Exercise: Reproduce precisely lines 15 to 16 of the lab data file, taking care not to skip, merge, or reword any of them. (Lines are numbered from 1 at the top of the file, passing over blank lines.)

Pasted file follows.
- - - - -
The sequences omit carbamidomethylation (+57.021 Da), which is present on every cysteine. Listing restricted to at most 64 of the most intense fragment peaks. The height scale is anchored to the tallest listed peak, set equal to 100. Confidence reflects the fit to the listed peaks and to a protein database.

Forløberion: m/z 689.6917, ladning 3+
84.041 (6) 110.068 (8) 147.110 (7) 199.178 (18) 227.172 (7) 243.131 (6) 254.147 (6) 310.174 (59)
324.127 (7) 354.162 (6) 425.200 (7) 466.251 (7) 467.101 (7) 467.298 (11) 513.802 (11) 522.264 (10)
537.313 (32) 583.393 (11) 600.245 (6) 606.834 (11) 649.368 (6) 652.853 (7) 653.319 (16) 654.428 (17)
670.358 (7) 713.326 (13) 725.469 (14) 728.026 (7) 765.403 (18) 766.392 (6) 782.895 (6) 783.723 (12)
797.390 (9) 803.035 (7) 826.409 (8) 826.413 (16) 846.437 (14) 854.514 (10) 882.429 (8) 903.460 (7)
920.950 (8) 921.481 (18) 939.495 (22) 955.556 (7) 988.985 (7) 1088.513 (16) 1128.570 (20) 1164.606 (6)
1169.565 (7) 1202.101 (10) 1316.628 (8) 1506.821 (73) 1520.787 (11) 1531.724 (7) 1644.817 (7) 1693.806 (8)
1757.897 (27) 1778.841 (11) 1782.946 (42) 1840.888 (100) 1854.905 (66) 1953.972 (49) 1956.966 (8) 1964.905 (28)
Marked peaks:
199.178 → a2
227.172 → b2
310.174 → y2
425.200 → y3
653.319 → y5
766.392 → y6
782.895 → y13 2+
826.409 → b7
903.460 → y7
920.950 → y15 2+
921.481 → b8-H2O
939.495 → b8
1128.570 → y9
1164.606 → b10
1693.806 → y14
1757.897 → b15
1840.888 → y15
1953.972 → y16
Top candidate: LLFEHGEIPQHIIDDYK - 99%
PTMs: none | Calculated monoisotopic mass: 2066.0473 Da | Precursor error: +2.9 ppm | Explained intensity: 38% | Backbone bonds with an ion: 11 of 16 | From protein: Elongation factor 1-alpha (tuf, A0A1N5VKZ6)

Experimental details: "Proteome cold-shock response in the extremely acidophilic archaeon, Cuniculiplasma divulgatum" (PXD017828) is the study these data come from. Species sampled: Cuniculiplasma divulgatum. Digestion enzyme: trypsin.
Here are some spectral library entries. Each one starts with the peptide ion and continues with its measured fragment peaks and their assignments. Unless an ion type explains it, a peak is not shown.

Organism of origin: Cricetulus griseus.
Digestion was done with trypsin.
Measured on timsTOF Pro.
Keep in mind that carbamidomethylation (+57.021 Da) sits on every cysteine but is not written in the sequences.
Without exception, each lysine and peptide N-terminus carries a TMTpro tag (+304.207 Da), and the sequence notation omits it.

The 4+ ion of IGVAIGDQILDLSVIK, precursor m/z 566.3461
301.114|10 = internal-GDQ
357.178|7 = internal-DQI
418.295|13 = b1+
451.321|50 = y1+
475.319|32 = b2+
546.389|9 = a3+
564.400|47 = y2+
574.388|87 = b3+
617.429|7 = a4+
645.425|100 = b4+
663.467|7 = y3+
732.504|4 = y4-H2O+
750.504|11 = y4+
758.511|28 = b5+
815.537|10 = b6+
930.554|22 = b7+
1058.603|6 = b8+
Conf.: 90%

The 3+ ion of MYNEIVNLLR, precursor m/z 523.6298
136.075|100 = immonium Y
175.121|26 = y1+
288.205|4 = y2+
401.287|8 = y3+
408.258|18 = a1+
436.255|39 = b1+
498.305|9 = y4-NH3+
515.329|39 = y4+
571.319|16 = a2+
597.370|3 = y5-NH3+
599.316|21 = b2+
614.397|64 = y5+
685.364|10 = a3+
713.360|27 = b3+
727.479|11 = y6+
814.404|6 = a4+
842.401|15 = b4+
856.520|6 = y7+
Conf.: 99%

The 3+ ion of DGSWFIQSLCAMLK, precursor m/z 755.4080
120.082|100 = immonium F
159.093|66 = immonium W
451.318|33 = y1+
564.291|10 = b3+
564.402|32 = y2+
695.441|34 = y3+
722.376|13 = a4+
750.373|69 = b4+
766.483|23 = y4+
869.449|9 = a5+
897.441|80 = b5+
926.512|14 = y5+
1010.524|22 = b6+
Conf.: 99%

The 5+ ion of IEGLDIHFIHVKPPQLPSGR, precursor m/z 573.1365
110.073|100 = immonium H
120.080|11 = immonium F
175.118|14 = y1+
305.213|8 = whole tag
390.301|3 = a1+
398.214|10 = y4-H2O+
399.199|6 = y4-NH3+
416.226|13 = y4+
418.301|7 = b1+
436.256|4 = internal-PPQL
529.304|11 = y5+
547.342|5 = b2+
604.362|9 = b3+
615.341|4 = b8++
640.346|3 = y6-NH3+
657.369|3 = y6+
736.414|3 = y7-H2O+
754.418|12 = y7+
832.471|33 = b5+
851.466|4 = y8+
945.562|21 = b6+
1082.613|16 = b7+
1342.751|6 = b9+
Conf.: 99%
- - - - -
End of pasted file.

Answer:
425.200 → y3
653.319 → y5